|Home > News and Events > Speeches|
Global Economic and Financial Integration: Some Implications for Central Banking
|October 26, 2006|
Timothy F. Geithner, President and Chief Executive Officer
Remarks at the Columbia Business School Center on Japanese Economy and Business' 20th Anniversary Conference, Columbia University, New York City
This is a time of remarkable evolution in the world economy. The share of the world’s population exposed to the opportunities and pressures of economic and financial integration is higher now than ever before. While we almost certainly do not fully understand the precise implications of this process for long-run global growth and welfare, we know that the gains to global growth and welfare have the potential to be large and pervasive. To acknowledge this potential is to acknowledge the merits of investing substantial intellectual capital into strengthening our understanding of the policy challenges and implications of global economic and financial integration.
Compared to even a decade ago, world financial and product markets are significantly more integrated. Trade is a substantially larger and rising share of GDP, and the share of goods and services that constitute the “tradable” sector is increasing. Cross-border flows of real and financial capital have also increased dramatically—a reflection of the recent notable reduction in the degree of home bias in capital markets.
Along with the evolving pattern of cross-border flows, we’ve also seen profound increases in the absolute size of current account balances in both industrial economies and emerging market economies. The average absolute value of current account balances as a share of GDP is higher today than it was three decades ago, with much of the run-up occurring in the past decade, and there is less dispersion around the average. Net external positions as a share of GDP have increased over time for both industrial and emerging market economies.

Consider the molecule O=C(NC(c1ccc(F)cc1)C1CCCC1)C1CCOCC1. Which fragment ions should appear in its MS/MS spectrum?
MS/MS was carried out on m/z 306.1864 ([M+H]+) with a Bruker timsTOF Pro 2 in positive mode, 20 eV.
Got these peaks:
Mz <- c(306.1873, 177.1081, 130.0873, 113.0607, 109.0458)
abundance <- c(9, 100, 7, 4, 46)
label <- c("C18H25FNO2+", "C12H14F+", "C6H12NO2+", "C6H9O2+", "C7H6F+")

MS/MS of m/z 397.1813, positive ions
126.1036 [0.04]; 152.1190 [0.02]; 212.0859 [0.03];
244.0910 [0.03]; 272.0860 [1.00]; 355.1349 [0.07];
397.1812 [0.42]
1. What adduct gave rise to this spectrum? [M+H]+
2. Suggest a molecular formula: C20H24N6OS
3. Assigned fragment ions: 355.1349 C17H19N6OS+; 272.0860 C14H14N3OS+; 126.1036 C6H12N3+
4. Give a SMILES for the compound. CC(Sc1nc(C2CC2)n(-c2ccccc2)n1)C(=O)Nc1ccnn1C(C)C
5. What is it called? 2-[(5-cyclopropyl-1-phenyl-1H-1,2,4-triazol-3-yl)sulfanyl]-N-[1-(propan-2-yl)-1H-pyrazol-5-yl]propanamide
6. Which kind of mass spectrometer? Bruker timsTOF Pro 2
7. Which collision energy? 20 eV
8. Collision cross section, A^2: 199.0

A more integrated world economy brings with it the prospect of a more productive and competitive world economy. The increase in the ties between national financial systems, the greater sophistication of financial markets and financial market instruments allow risks to be shared more broadly and capital to flow to where the returns are expected to be the highest. Over time, these forces can be expected to strengthen and stabilize economic growth.
Indeed, the recent spurt of integration has occurred during a sustained period of relatively strong global growth, relatively stable and low inflation, and, although less widespread, a reduction in the volatility of growth. These improvements in outcomes have surfaced amidst a number of other important changes in the environment as well, including significant technological progress and better economic policies. But even without being able to assign precise shares to all the contributing factors, we know that greater integration and openness is likely to have been particularly important.
Despite the extent of the changes that have occurred to date, the world is some distance from a fully open or integrated economic and financial system. This observation is important because it highlights the potential for an evolving global environment to complicate the challenge of crafting economic policy, and in particular, monetary policy.
Economic theory is most comfortable with fully integrated systems in which prices and flows of goods and services along with real and financial capital responding continuously and completely to market forces. Significantly harder to capture in our models are the aspects of the world that do not fully, or quickly, adjust to market incentives, or where those incentives are hidden.
Nations still retain a range of measures designed to insulate parts of the domestic economy from trade and competition. Capital controls remain in place in a substantial number of large economies and in most smaller ones. Policymakers in many economies still have implicit or explicit mandates to limit the variability of their nominal exchange rate against that of their major trading partners.
These measures have the potential to distort the incentives of businesses and
investors, and the resulting flows of goods, services, labor and capital. To
understand the policy implications of globalization, one has to try to understand
both the impact of these constraints and distortions and the interaction of
these policies with the forces of technology and competition that are pushing
or pulling economies and financial systems closer together.